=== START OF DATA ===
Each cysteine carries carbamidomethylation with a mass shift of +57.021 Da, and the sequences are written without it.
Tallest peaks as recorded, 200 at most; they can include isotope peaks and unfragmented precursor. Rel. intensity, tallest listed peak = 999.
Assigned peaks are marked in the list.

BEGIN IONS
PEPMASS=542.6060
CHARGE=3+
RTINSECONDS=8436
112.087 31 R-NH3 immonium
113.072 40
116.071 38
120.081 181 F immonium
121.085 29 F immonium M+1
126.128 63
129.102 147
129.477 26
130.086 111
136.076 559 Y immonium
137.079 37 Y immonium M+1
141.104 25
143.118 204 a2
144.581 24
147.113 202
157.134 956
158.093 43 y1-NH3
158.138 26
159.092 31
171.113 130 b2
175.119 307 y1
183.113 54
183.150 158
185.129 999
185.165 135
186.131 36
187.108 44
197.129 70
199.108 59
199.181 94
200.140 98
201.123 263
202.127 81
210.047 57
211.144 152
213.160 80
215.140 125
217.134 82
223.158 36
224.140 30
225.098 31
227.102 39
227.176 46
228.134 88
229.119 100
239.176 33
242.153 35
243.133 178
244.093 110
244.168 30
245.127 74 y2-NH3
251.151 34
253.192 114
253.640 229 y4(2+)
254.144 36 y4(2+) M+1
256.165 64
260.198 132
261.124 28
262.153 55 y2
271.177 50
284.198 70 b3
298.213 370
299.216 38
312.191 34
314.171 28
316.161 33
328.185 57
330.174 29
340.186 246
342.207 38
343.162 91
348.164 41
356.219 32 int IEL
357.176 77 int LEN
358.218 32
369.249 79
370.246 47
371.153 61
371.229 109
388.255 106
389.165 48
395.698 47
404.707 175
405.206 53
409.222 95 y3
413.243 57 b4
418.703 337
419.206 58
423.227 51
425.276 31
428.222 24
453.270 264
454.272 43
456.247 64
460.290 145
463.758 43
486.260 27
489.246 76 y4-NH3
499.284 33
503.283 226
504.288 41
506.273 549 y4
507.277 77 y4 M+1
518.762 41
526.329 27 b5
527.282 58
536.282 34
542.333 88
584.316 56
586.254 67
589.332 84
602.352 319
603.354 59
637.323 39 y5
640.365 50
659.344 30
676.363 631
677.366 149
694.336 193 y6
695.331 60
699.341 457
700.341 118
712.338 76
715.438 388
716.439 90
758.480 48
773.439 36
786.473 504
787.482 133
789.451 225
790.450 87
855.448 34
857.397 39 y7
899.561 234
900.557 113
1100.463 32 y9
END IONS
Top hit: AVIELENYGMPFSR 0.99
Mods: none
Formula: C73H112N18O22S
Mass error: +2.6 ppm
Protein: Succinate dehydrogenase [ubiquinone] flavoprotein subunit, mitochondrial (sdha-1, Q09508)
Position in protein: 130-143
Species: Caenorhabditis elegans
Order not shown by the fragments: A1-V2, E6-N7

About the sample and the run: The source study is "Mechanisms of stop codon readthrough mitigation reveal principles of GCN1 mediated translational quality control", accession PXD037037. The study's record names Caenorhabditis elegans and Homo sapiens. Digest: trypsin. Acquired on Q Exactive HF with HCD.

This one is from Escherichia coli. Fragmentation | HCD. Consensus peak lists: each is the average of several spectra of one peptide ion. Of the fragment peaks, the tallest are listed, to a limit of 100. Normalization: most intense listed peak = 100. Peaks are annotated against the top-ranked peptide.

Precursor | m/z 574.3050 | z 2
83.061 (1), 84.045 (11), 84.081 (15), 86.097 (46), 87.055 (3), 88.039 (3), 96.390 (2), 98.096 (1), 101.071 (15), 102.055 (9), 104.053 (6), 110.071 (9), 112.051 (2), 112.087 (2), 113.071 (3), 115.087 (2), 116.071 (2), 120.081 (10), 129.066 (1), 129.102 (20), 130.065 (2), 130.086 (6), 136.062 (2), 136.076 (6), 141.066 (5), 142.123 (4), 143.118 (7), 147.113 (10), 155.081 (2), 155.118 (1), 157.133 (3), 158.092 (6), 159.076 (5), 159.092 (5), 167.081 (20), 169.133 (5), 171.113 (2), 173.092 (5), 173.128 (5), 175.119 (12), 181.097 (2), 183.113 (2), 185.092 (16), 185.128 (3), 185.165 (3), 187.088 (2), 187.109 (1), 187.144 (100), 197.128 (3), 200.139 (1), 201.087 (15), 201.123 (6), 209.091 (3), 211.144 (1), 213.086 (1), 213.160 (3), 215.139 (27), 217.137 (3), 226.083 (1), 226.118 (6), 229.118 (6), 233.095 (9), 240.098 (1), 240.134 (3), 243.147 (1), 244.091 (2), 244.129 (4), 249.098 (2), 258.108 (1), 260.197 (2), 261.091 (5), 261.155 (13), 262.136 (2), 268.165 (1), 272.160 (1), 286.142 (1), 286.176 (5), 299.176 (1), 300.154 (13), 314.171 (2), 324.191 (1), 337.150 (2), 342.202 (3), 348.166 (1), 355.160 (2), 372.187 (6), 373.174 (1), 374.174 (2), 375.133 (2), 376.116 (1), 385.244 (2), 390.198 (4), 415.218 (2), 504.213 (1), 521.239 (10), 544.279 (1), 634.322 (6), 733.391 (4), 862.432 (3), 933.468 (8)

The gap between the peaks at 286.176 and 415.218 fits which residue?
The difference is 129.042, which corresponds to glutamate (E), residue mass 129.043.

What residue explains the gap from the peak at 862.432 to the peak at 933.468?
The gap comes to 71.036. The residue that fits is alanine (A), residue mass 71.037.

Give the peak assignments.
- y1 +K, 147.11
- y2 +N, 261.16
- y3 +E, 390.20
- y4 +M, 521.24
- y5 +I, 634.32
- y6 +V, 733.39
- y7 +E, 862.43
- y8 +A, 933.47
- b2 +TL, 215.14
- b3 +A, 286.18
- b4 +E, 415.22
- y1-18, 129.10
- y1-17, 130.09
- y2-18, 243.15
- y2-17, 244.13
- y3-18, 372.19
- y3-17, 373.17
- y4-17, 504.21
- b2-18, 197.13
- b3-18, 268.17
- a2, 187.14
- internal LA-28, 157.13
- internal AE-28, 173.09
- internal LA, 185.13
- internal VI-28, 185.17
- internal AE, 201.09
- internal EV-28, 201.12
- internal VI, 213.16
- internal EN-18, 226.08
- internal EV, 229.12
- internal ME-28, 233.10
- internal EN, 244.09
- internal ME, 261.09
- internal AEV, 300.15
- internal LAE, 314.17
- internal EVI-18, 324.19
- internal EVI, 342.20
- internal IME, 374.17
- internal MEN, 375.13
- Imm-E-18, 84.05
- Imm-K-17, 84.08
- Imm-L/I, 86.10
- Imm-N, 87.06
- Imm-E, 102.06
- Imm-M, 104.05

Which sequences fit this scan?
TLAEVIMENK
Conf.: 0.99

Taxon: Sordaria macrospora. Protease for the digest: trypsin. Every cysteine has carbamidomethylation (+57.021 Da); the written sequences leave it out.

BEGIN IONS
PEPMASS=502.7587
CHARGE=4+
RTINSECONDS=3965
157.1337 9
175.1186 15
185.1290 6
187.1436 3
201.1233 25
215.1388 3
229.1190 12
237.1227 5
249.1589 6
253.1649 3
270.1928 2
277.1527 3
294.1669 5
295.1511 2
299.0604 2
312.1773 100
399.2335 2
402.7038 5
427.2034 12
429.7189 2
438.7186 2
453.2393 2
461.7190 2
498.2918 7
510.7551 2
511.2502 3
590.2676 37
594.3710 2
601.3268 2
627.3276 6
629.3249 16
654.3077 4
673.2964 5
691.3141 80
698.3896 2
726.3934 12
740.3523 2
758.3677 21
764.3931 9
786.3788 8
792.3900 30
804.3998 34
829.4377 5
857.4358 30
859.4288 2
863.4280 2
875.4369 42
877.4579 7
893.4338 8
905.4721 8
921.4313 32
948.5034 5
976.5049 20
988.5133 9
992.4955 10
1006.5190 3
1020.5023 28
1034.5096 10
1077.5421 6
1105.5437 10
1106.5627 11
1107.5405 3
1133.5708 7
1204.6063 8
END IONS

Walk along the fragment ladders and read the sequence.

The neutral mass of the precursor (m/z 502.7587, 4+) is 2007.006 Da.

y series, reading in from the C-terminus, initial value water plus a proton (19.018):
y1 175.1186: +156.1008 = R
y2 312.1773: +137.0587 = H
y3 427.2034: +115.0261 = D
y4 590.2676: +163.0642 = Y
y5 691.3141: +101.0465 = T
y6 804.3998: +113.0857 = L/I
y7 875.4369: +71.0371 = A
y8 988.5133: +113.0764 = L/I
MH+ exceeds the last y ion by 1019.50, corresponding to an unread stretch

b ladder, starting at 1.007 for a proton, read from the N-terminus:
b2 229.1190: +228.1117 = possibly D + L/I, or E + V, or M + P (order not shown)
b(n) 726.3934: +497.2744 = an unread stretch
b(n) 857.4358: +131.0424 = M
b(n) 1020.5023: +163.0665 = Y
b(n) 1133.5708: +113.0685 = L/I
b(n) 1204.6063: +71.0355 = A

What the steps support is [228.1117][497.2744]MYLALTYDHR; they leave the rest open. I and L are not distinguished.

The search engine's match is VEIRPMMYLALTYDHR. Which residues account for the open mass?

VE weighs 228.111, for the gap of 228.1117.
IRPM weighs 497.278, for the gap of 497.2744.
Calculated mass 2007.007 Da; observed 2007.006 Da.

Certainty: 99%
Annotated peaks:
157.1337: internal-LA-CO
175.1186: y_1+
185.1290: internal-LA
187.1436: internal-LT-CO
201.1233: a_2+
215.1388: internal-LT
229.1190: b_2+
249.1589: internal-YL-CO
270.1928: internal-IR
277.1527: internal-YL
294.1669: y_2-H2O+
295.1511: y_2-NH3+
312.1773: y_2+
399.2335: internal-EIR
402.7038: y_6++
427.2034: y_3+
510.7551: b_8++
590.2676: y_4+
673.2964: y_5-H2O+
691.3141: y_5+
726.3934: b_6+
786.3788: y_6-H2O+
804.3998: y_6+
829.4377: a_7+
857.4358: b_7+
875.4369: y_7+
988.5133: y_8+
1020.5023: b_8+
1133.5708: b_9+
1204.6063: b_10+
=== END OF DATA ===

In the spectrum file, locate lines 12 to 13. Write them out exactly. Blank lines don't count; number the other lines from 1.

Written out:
121.085 29 F immonium M+1
126.128 63